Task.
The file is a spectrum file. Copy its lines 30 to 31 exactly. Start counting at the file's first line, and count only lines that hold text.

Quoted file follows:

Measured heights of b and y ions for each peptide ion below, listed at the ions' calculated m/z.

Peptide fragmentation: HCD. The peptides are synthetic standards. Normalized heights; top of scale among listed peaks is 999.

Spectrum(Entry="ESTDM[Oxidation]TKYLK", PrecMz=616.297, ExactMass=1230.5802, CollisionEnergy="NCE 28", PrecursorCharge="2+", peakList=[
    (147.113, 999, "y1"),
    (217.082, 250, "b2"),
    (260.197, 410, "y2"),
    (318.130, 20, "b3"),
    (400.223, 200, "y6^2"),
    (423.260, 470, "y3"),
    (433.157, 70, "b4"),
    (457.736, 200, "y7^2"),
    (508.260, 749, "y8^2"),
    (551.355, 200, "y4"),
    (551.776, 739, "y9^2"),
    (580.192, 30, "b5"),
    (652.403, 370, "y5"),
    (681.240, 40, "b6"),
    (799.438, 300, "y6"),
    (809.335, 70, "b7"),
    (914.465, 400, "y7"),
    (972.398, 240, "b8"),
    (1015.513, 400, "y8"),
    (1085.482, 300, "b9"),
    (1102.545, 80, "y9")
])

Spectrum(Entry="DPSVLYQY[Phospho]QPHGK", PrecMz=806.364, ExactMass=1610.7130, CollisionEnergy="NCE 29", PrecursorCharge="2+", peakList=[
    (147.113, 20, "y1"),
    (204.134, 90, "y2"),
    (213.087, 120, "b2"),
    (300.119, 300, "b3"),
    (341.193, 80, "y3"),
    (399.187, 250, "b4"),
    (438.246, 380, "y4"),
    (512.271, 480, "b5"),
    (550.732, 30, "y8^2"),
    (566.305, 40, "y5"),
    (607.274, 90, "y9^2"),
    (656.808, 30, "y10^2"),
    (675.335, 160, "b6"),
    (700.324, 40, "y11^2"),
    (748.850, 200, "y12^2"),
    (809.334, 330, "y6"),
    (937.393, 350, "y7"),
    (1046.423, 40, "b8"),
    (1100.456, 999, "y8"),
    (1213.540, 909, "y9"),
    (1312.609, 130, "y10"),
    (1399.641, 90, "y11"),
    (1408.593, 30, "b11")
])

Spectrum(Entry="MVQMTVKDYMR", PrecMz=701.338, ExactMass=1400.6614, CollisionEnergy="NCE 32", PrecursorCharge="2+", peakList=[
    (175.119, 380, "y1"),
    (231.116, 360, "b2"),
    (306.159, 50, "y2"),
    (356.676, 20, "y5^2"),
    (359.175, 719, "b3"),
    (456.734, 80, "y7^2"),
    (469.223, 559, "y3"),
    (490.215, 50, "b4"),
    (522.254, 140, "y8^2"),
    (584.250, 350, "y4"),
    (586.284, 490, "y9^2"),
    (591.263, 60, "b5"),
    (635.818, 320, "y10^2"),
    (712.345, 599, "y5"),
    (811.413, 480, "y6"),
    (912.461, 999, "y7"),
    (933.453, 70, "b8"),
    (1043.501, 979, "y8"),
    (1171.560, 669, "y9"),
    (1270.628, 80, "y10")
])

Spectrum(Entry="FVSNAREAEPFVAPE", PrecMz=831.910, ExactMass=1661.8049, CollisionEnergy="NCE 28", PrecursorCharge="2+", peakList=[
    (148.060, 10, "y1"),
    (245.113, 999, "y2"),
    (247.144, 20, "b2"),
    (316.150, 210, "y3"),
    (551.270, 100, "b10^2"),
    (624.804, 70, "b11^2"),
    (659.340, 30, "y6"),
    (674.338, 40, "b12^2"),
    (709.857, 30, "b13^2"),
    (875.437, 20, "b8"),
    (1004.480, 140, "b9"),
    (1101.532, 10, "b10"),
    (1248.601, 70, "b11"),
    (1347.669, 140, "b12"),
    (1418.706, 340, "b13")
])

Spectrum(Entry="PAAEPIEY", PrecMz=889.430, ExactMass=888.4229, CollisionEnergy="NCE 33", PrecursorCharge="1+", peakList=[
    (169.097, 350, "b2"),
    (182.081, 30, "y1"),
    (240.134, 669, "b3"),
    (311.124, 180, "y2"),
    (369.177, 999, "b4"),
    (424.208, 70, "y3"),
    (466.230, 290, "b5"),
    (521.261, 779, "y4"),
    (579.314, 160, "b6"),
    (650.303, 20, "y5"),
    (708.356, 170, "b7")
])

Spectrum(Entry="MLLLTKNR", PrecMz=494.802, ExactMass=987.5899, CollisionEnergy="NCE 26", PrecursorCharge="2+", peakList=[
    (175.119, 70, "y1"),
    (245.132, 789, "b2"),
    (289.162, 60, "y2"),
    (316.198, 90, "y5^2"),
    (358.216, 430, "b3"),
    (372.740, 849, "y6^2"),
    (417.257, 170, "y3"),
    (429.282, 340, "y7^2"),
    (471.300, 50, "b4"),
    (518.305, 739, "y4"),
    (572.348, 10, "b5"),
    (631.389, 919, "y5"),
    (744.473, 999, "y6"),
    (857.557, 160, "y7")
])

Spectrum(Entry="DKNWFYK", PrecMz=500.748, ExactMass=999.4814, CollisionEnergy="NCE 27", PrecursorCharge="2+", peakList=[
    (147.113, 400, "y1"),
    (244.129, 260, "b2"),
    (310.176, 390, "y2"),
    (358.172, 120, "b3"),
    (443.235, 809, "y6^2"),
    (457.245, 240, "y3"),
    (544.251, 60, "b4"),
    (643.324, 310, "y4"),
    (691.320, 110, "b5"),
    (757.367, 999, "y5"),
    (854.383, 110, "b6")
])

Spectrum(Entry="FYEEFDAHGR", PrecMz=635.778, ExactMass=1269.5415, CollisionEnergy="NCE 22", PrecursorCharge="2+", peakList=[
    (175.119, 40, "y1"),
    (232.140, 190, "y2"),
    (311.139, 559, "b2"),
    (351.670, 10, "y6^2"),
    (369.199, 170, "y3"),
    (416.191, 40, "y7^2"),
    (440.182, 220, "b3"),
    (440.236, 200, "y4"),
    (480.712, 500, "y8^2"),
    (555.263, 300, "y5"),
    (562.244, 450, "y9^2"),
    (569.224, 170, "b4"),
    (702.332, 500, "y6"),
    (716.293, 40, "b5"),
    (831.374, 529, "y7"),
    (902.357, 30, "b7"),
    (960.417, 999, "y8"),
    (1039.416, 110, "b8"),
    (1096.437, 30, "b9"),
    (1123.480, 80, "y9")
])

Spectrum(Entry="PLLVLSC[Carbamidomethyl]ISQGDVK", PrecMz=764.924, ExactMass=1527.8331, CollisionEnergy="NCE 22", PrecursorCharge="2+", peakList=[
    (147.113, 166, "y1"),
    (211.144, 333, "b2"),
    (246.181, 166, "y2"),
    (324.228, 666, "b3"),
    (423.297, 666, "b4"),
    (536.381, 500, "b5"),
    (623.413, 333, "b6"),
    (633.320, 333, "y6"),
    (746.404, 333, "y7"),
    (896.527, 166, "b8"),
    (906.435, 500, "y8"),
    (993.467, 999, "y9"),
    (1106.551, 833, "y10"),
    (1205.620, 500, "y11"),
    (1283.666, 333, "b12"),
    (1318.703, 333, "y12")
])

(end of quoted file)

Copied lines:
    (300.119, 300, "b3"),
    (341.193, 80, "y3"),